How a Cloud Tank Can Help You Create Stunning Product Images

You might have just read that title and wondered what a "cloud tank" is. Check out this great video that'll show you how you can create stunning product shots using a little at-home ingenuity.

Coming to you from Max Bridge of Square Mountain, this awesome video will show you how to create a "cloud tank" for product photography. The idea is both simple and clever: you place the product in a tank of water and then inject the water with evaporated milk that you've colored using food coloring, and as the milk disperses, it envelops the product with beautiful clouds. Of course, there are a few considerations you'll need to take into account, but altogether, it's a very fun technique, especially since you get different results every time, so be prepared to use multiple images to composite together the final shot. As Bridge mentions, be sure to keep shooting for longer than you think you need to, as the milk will take a bit to completely disperse and you'll get a wide range of shots. You can experiment in several ways, changing the colors, using multiple colors at once, creating a slight current before injecting the milk, and more. Give it a try! 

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I do this kind of work all the time. There's a lot that can be done with it and takes some trial error and patience.

some of it can be found at

Cool effect. Just don't understand how it adds to the story of the bottle...

Max Bridge's picture

Great comment and an important point!

It's all well and good doing special effects photography but if it adds little to the overall image then what's the point? There's always the argument of simply making an interesting image to attract the viewer, however, I personally prefer to have some meaning behind it. In this instance, I was thinking about the characteristics of the drink itself, specifically being a light and somewhat delicate drink, I felt that the clouds fit in that regard. I also thought the clouds would represent the liquid inside the bottle. Almost as though we were seeing it mix with the liquid surrounding it. All in all, I think the aesthetic suits the brand, despite being quite different to their usual imagery.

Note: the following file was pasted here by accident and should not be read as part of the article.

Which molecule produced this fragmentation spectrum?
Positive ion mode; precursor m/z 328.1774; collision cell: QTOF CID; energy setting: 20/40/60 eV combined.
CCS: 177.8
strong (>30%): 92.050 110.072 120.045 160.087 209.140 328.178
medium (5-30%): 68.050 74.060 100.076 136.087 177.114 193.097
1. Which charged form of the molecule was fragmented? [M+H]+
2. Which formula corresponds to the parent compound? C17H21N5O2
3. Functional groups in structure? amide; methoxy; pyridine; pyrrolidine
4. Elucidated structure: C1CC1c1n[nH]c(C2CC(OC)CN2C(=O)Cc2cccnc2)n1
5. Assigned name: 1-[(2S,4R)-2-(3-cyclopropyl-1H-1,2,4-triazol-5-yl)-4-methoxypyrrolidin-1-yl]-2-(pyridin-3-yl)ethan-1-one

Max Bridge's picture

Thanks for sharing Alex! I hope everyone enjoys the video.

I don't usually upload unfinished images but seeing as you shared the video I thought people may want to see one of the photos. It has been edited but I normally like to sit on things for a little while, come back to it a few days later and make additional changes; things usually jump out at me on the 2nd or 3rd viewing.

Anyway here's one of the shots.

Studio 403's picture

I like your ideas, like to try this, How do you keep reflextions from lights off target image ?

jeff hanson's picture

looks like he has the giant white panels to help diffuse light and keep glare/reflections to a minimum. i would love to see a wide shot of the room to confirm that though.

The strobe won't be pointed at the tank. Google the term "dark field lighting" and you'll get a basic idea of the setup that it looks like he is using.

In a nutshell, you have a the light behind your background and you use reflectors on the sides that direct the light more diffusely to the edges. It looks like he's also added a white bounce card around the lens of the camera to help fill in the light at the front. The technique is pretty classic and great for lighting highly reflective subjects.

In any event, this looks like a lot of fun!